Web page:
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Summer weeds can rob subsequent crops of soil nitrogen and stored soil water. They can also reduce crop emergence by causing physical and/or chemical interfence at seeding time.
Some aquatic plants used in ponds and aquariums are highly invasive and have become serious weeds in natural waterways.
In an integrated weed management program, control of weeds should occur in the fallow, pre-sowing, early post-emergent and in pasture phases.
High priority invasive species are defined in the Invasive Species Plan for Western Australia as high risk species that can establish widely, and if so cause the most undesirable impact.
New technology and old-fashioned community spirit have come together to aid the control of the invasive weed water hyacinth (Eichhornia crassipes) in Western Australia’s South West.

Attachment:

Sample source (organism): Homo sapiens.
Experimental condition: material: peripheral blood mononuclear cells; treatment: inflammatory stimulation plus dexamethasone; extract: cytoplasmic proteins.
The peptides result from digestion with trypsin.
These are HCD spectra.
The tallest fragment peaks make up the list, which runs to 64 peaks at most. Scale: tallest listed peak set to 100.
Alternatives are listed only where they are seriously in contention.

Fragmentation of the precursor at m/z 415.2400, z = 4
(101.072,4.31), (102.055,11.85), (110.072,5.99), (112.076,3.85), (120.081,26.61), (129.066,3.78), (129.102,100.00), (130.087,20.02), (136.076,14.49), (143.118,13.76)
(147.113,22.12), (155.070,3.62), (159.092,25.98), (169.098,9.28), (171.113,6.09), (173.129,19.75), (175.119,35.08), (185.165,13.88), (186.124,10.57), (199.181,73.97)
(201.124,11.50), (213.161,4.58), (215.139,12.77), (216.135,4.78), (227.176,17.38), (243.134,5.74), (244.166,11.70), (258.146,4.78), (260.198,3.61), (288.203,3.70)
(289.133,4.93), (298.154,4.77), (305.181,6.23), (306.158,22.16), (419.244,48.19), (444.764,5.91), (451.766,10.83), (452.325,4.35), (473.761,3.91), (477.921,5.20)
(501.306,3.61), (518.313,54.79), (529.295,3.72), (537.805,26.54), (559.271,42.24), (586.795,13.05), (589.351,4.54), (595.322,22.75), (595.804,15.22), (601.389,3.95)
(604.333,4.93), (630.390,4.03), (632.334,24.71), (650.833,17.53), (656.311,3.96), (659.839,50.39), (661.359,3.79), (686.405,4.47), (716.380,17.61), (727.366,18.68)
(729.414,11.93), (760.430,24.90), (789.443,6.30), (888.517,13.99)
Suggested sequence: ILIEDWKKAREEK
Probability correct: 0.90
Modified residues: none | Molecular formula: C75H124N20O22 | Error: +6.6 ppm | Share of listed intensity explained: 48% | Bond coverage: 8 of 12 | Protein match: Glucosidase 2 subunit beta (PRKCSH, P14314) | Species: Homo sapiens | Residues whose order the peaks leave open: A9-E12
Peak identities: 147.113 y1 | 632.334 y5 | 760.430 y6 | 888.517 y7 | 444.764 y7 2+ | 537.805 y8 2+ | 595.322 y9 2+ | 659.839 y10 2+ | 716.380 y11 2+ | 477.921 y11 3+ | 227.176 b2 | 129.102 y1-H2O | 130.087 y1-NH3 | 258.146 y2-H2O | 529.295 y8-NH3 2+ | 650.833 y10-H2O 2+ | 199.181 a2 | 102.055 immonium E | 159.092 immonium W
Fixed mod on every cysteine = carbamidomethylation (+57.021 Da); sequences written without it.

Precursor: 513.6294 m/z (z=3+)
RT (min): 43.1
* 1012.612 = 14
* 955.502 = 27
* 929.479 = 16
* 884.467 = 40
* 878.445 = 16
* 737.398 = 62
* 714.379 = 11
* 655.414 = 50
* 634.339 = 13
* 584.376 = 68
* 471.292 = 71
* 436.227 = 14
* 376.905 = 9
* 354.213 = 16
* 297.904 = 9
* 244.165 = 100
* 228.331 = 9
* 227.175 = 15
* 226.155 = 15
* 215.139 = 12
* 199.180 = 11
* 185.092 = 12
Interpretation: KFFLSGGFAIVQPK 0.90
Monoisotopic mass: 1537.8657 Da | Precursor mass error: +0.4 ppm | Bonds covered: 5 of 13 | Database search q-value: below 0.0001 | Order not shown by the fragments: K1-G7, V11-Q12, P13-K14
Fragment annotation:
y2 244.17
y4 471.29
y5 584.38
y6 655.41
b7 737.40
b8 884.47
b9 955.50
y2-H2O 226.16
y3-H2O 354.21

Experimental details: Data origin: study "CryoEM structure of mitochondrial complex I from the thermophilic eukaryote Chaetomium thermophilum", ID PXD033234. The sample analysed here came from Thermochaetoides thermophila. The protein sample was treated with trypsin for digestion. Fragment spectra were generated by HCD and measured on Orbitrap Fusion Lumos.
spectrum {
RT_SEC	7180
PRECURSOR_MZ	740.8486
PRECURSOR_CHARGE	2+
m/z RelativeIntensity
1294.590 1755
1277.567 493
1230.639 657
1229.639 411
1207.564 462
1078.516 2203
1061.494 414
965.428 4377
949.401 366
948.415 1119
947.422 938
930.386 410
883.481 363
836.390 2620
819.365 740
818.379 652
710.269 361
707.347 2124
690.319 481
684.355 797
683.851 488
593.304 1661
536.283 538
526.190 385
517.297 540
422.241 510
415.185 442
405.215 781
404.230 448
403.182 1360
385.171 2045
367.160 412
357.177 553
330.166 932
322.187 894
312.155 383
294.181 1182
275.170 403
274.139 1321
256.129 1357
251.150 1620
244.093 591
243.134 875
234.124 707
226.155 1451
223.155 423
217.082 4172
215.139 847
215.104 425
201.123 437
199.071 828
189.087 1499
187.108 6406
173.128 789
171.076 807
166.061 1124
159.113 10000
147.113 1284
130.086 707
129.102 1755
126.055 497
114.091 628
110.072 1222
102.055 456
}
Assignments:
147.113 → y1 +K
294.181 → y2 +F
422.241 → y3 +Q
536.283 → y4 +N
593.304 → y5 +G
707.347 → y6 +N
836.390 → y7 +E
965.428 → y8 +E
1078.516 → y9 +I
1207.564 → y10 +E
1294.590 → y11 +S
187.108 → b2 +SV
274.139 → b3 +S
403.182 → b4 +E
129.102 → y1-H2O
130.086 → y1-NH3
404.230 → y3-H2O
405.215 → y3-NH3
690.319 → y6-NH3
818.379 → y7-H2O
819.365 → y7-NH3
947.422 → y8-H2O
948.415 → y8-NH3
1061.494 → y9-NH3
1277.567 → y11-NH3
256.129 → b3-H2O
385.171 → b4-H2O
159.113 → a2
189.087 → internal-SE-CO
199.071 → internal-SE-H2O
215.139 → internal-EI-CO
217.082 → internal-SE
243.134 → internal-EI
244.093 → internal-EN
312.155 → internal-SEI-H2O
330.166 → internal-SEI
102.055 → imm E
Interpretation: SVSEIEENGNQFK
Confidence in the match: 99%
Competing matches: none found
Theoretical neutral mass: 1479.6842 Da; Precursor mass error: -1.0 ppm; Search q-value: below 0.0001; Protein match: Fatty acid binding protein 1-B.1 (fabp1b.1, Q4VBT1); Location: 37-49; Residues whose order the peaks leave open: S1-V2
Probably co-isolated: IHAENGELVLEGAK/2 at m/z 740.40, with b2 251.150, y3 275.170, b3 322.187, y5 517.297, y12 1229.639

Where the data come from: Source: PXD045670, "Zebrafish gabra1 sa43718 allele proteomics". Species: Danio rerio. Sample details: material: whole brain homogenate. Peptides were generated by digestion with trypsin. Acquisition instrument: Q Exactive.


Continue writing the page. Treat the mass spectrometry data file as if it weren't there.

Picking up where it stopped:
As a result of wide-spread recent rains (August 2017), weeds are now emerging and becoming a challenge for growers to manage in paddocks with patchy crops, staggered emergence or no crop emergence.
Weeds sprayed with a sub-lethal dose of a phenoxy, hormone type herbicide appear to become more palatable to stock.
Oats are more competitive with weeds than most other crops but weed control is still critical, particularly in hay crops as weeds can cause downgrading or rejection of export hay.
Recommendations for the control of declared plants in Western Australia (WA).
A list containing links to descriptions and chemical controls for declared plants and a calendar of operation for declared and other trouble plants.